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Khazana mithai recipes

Raj bhoj
For chaana:
4 cups regular milk
1½ tbsp distilled white vinegar
For syrup:
2 cups sugar (add sugar in two stages. This allows the rasgulla to remain soft and puff easier)
3 cups water
1 cup water (this is used to shock the syrup)
¼ teaspoon lime juice (this is used to complete the syrup)
Other ingredients:
2 tbsp Binder/Puff Mix (if this is unavailable, substitute with 2 tbsp all-purpose flour and a pinch of baking soda)
¼ cup pistachios, shaved
½ tbsp rose water (this can also be substituted with vanilla extract, if required)

Prepare the chaana. Mix the Binder/Puff Mix. Work Binder into chaana with the heel of your hand to make a dough-like consistency. Gather it like dough and cover it with a damp kitchen towel or plastic film wrap. Let it rest for 15 to 20 minutes for the binding to work.

Add the 3 cups of water and 1 cup of sugar. Heat till sugar is absorbed. Bring it to a boil.

Divide the ball of chaana into ½ to ¾" diameter balls. Put these balls in the boiling syrup. The balls will puff up in about 5 to 10 minutes. The cooking time depends on the size of the ball, amount and age of the binding mix. Remove the balls as soon as they puff up.

Add the remaining one cup of sugar. Heat till all the sugar is absorbed. Do NOT stir. Turn off heat. Add one cup of cold water to shock the syrup. Add lemon Juice. Stir.Add rose water. Let it cool and then re-introduce the chaana balls.

Garnish with shaved pistachios and saffron. Put in refrigerator. Serve cold.

Motichoor ki laddu
Making time: 1 hour
Makes: 25
2½ cups gram flour (not superfine variety)
500ml milk
½ tsp cardamom powder
3 cups ghee
(A fine-holed shallow strainer spoon)
For Syrup:
2½ cups sugar
3½ cups water
2 tbsp milk
3 cups ghee

To prepare syrup, put sugar and water in a vessel and boil. When sugar dissolves, add milk. Boil for 5 minutes till scum forms on top. Strain and return to fire. Add colour and boil till sticky but no thread has formed. Add cardamom powder and mix. Keep aside.

To make the boondi, mix flour and milk to a smooth batter. Mix all the ingredients mentioned under stuffing except milk. Heat ghee in a heavy frying pan.

Hold strainer on top with one hand. With the other pour some batter into it.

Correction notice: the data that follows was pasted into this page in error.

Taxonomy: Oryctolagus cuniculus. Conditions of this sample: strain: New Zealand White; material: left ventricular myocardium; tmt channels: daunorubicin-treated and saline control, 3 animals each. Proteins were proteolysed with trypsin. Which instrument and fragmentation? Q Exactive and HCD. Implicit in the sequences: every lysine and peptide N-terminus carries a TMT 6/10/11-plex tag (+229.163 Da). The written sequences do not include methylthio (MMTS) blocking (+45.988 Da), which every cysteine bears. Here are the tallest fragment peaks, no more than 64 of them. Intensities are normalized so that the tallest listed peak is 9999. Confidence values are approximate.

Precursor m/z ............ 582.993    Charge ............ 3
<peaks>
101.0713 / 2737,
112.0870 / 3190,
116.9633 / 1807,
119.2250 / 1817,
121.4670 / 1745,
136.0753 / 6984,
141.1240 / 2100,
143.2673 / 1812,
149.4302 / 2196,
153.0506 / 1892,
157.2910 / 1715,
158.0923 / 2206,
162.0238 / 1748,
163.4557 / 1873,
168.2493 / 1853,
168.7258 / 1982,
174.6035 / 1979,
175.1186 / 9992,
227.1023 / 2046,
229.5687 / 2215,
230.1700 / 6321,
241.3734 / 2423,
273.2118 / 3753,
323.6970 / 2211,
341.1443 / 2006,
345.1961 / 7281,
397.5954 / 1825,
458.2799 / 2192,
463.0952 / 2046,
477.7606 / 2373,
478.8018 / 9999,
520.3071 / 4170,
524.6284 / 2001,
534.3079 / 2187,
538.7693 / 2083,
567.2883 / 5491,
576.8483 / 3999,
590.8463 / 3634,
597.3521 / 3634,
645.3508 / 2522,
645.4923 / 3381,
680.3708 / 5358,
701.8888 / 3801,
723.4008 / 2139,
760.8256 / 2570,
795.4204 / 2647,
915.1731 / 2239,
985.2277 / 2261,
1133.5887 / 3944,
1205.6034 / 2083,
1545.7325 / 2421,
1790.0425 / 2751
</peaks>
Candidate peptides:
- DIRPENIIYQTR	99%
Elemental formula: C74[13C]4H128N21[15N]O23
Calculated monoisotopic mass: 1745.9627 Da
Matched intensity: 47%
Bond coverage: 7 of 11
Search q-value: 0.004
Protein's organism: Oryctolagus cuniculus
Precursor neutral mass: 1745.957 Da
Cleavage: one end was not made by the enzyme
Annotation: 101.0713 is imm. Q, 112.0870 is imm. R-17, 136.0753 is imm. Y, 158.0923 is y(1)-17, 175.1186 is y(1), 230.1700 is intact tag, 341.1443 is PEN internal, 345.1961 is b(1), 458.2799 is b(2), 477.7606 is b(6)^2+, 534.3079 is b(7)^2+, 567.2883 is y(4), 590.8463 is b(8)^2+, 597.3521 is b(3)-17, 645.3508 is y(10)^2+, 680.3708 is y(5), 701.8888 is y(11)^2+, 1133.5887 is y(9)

Tap gently till all batter has fallen into hot ghee. Stir with another strainer and remove when light golden. Keep aside. Repeat with remaining batter.

Once everything is prepared, proceed with the next step. Immerse boondi in syrup. Drain any excess syrup. Spread in a large plate. Sprinkle a few teaspoons of hot water over it. Cover and keep for 5 minutes. Shape in laddoos with moist palms.
Cool and keep open to dry, before storing in containers.

Gajar ka halwa
1 kg carrots
1 litre milk
1 tsp cardamom seeds
3/4 cup water
3 tbsp ghee
2 tbsp raisins
2 tbsp almonds
2 tbsp pistachios
450 grams sugar

Wash and grate the carrots. Soak the raisins in water for 30 minutes. Blanch and shred the nuts. Put the water to boil, when it starts boiling add the grated carrots. Cook for 5-7 minutes. Add the milk. Cook on a low flame for 1 hour stirring occasionally. Add sugar, mix well and cook till the sugar has dissolved and all the milk has been absorbed. Add ghee and simmer for 2-3 minutes. Add the slightly crushed cardamoms and the raisins. Mix well. Remove from heat and arrange in a serving dish. Garnish with almonds and pistachios. Serve cold, hot or at room temperature.

Moong daal halwa
2 cups moong daal (split yellow lentils)
2 cups ghee
1 cup sugar
2 cups water
6 pods green cardamom split
1 cup khoya (see recipe below)
1 cup finely chopped mixed dried fruits of your choice

Wash thoroughly and soak the moong daal in water plenty of water, overnight. The next morning, grind to a smooth paste in a food processor. Do not add any water while grinding.